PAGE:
Was this review helpful to you?
Most books that explore the intersection between science and spirituality seem to be written by non-scientists who explain some basic scientific principles and then extrapolate wildly to support their spiritual viewpoint.
Goswami, a physics professor, approaches it from the other direction. He carefully lays out a scientific theory - essentially that matter is a phenomina of consciousness rather than vice versa.
In the process he navigates through various topics in physics, mathematics, religion, and philosophy in order to provide the necessary components for us to get a grip on his theory of "monistic idealism" which he proposes as an alternative to the current "material realism" (matter is all that is real) which pervades scientific thought today.
I don't want to imply that I'm stupid, but the only fault I found with the book was that much of his jargon and scientific references went right over my head - so I came away with a good understanding of his theory, but also with the impression that much of it's depth and subtlties were lost on me.
I'm not sure how this book was received by the author's peers (if at all) but he impressed me as a "blow-the-lid-off-the-subject" type of scientist who is willing to ruffle feathers and push beyond the traditional limitations of his field to integrate various disciplines in a search for a truth that doesn't just look right on paper but also jives with human experience and the soul.
Well worth reading.
Was this review helpful to you?
Want to see more reviews on this item?
Most recent customer reviews
2.0 out of 5 stars Please learn to write coherently before attempting another book!
While this topic interested my curiosity and even though I consider my self an above average reader with a reasonable IQ, I found this presentation nearly unreadable. Read more
Published on March 19 2011 by Ronald W. Maron
5.0 out of 5 stars Simply great!!!
This is a wonderful and timely book. It gives a fresh view of science, religion, mind, body, consciousness and the universe, stimulates thinking and makes one really understand... Read more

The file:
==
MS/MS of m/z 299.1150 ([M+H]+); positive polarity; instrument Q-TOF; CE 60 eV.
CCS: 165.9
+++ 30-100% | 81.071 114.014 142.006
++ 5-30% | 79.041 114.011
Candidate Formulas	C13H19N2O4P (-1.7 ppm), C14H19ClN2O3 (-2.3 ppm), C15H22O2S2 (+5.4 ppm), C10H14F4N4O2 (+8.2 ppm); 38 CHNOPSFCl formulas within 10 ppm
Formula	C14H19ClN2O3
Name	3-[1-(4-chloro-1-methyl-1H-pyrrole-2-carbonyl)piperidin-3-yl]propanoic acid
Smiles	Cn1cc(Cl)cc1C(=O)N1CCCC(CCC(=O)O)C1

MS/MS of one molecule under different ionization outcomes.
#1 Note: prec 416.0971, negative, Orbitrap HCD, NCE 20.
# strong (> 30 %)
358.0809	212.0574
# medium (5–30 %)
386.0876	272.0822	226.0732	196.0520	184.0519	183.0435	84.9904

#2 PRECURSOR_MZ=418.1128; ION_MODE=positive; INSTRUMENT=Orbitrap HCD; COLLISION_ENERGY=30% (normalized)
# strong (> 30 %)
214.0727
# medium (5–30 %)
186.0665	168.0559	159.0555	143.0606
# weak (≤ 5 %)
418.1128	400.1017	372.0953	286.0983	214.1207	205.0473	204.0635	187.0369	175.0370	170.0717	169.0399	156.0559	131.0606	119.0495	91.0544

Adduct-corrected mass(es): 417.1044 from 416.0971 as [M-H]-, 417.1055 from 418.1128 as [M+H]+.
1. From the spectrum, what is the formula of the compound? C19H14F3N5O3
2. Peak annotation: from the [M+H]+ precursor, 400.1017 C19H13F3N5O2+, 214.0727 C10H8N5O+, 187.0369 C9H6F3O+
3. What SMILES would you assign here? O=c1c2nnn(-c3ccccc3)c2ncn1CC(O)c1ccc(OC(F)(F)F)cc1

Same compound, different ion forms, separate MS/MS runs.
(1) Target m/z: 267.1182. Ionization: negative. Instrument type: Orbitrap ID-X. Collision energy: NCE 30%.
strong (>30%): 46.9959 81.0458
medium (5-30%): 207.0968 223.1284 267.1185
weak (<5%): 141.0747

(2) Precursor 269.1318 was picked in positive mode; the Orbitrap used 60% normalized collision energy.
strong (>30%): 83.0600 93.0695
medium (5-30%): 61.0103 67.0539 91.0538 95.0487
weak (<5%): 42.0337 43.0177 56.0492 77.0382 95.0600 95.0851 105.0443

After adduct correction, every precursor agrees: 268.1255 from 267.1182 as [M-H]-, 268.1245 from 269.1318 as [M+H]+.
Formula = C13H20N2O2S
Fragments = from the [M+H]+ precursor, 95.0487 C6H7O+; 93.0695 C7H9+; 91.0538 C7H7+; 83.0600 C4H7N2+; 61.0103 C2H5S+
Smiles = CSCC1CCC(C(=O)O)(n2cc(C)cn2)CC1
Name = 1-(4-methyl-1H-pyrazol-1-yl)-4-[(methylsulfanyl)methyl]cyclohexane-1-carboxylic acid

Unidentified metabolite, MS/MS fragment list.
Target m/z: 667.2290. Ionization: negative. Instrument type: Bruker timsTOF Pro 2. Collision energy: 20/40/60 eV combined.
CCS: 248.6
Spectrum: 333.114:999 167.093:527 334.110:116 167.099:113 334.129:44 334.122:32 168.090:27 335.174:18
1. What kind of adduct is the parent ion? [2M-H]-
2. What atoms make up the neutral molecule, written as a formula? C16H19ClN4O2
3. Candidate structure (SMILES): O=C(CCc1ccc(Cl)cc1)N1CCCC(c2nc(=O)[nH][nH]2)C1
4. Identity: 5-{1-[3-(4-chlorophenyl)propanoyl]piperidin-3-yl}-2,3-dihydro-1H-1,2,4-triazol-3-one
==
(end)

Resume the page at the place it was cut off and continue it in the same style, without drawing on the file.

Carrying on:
Published on Dec 3 2006 by Kate Bazilevsky
5.0 out of 5 stars Spirituality from the perspective of physics.... amazing!
It has been a long time since I was so happy reading a book.
I grew up in Christian Science. As a Christian Scientist I would not normally approach the subject of spirituality... Read more
Published on May 10 2004 by C. Grove
4.0 out of 5 stars Accepting new concepts of reality
I thought that this book was very interesting. I would also recommend "The Science of G-d" by Israeli physicist Gerrard Shroeder. Read more
Published on Oct. 8 2003
2.0 out of 5 stars Consciousness Explained Philosophically
As a non PhD Biologist, which in this case makes me an interested layman, I may not be qualified to review this book. Read more
Published on Nov. 20 2002 by Tom Herren
3.0 out of 5 stars Consciousness explained Philosophically
As a non PhD Biologist, which in this case makes me an interested layman, I may not be qualified to review this book. Read more
Published on Nov. 18 2002 by Tom Herren
2.0 out of 5 stars Fails to establish credibility.
When I read books on subjects I am not very familiar with, such as subatomic physics, I tend to access the reliability of the author by his accuracy on subjects I know more about. Read more
Published on Oct. 7 2002 by David Marshall
2.0 out of 5 stars Well-meaning, but vapid
Like many New Age books, The Self-Aware Universe is a confusing and often confused mixture of scientific knowledge, recycled spirituality, good intentions, and gobbledygook. Read more
Published on Aug. 27 2002 by J. Hofferman
2.0 out of 5 stars Another overly eager synthesis
Summoning up quantum physics to "explain" consciousness has been done by others (e.g. Penrose, R. Read more
Published on June 25 2001 by DF
5.0 out of 5 stars Seeing Into the Cosmic Mind
Amit Goswami invites us to suppose, for a moment, that our universe is self-aware. Next, let's imagine how this very consciousness of the universe creates the physical world... Read more
Published on Jan. 30 2001 by Cynthia Sue Larson
Search Customer Reviews
Only search this product's reviews

Look for similar items by category